The escalating political debate about the future of Medicare reveals a fear of change coupled with the growing recognition that change is essential to sustain the program for the future. House Budget Chairman Paul Ryan recognizes that reality in his proposal to begin modernizing the program, starting 10 years from now. He wants the next generation of seniors to have more choices and lower costs through competition. They would get guaranteed private coverage through a modernized Medicare program that works much like the health program members of Congress have today. Voters face a clear choice. Do we want to continue down a path of price controls, restrictions on access and government-rationed health care? Or do we want to modernize Medicare — and save it — so seniors have the security of access to care and choices of coverage with competition driving costs down?
Read More »
Stalling the Engine of Economic Recovery
As America struggles to get people back to work after the deep recession, the best strategy is to focus on unleashing those industries most primed to create high-quality jobs, to innovate, and to strengthen our manufacturing sector so we can boost exports. President Obama apparently disagrees. The pharmaceutical industry fits the description of an industry ready to contribute to U.S. recovery, yet the president is proposing policies that will impede the industry’s ability to do what it does best – innovate, generate big profits for shareholders, and create jobs in the process. He wants to make it more difficult for the industry to invest in cutting-edge medicines, and he also wants to replace industry-driven research with government-run research. This will stifle innovation, hinder job growth, and delay life-saving treatments in reaching the market.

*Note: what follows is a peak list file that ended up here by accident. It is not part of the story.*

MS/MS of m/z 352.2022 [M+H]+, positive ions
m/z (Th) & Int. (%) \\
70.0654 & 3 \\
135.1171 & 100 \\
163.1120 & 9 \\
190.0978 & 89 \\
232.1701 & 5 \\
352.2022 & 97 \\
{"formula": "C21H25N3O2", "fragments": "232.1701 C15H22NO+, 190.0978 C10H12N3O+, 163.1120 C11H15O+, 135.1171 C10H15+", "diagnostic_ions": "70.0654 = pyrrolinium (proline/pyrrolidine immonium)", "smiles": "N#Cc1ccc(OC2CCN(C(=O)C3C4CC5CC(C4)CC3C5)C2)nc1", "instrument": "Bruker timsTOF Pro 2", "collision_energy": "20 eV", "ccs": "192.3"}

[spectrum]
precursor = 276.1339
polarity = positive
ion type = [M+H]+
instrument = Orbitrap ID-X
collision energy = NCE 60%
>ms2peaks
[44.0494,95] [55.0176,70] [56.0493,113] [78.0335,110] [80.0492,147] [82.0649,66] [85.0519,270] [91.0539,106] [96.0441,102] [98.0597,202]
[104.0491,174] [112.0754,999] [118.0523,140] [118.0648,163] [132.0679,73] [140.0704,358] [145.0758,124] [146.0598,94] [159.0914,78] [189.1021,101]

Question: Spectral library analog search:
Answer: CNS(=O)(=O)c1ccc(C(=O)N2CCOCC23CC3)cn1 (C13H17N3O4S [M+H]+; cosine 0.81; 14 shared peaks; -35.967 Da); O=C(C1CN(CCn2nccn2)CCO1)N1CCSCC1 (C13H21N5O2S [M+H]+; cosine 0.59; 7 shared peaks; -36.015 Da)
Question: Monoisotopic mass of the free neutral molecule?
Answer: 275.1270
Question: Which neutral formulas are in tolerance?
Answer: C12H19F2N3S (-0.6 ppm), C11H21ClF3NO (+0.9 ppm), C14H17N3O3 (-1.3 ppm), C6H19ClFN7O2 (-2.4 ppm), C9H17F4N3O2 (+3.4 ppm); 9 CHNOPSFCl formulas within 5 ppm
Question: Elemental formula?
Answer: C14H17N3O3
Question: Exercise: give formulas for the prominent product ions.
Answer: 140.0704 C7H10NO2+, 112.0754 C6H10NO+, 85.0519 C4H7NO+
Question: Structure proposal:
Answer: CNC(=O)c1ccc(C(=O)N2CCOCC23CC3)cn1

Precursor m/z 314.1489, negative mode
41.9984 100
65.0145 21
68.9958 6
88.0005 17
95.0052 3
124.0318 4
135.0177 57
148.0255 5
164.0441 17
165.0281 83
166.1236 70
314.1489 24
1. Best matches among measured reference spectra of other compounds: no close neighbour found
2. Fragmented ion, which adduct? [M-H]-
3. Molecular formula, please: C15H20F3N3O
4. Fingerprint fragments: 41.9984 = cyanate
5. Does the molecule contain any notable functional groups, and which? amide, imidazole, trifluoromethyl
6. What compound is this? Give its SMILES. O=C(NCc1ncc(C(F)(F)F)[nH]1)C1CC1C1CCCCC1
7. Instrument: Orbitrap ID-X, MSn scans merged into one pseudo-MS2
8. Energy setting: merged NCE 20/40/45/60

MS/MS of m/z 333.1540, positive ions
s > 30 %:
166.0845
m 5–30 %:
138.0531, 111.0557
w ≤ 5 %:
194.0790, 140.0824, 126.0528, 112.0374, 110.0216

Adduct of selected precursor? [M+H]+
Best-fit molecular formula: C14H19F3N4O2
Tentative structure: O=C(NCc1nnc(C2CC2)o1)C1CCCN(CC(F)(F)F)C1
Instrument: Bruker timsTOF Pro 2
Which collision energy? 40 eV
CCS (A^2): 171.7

Read More »
The $6,400 Question
James C. Capretta, National Review Online, 05/19/11
A Devious Tax On Medical Devices
Sally C. Pipes, Forbes.com, 05/16/11
Fewer Emergency Rooms Available as Need Rises
Roni Caryn Rabin, The New York Times, 05/17/11
Behind the Numbers: Medical Cost Trends for 2012
PricewaterhouseCoopers Health Research Institute, 05/11
Saving Chairman Ryan
Alice Rivlin, The American Square, 05/16/11
Ten Myths of Ryan’s House Budget Plan
Brian Riedl , Robert Moffit, Ph.D., and Romina Boccia, The Heritage Foundation, 05/13/11
Gingrich to House GOP: Drop Dead
The Wall Street Journal, 05/17/11
Obamacare Transparency Fail: Who’s Still Waiting for Waivers and Who Got Denied? Obama Won’t Tell Us
Matthew Boyle, The Daily Caller, 05/19/11
Michelle Malkin, National Review Online, 05/18/11
Waivers as Weapons
Mona Charen, National Review Online, 05/17/11
The [Insurance] Empire Strikes Back
Alieta Eck, M.D., Association of American Physicians and Surgeons, 05/15/11
How Tax Reform Facilitates Health Care Reform
Merrill Matthews, Forbes: Right Directions, 05/18/11
A Prescription to Fix Medicare
Michael O. Leavitt, The Washington Post, 05/20/11
Avastin Debate in U.S. Exposes Inferiority of European Health Care
Alberto Mingardi, The Examiner, 05/16/11
Gov. Deal Inks Out-of-State Insurance Option
Dave Williams, Atlanta Business Chronicle, 05/13/11
Read more on the Health Reform Hub >>
2011 AAOS/ORS Comparative Effectiveness Research Symposium
American Academy of Orthopaedic Surgeons Event
May 19-21, 2011
Keeping Coverage Continuous: Smoothing the Path between Medicaid and the Exchange
Alliance for Health Reform Briefing
Friday, May 20, 2011
12:15pm – 1:00pm
America’s Small Business Summit 2011
U.S. Chamber of Commerce Event
May 23-25, 2011
Grace-Marie Turner will participate in a debate on “Health Care a Year Later: Are You Feeling Any Better?” at 2:15pm on Monday, May 23.
The 510(k) Survey: Results and Lessons
Institute for Health Technology Studies Event
Tuesday, May 24, 2011
8:30am – 10:30 am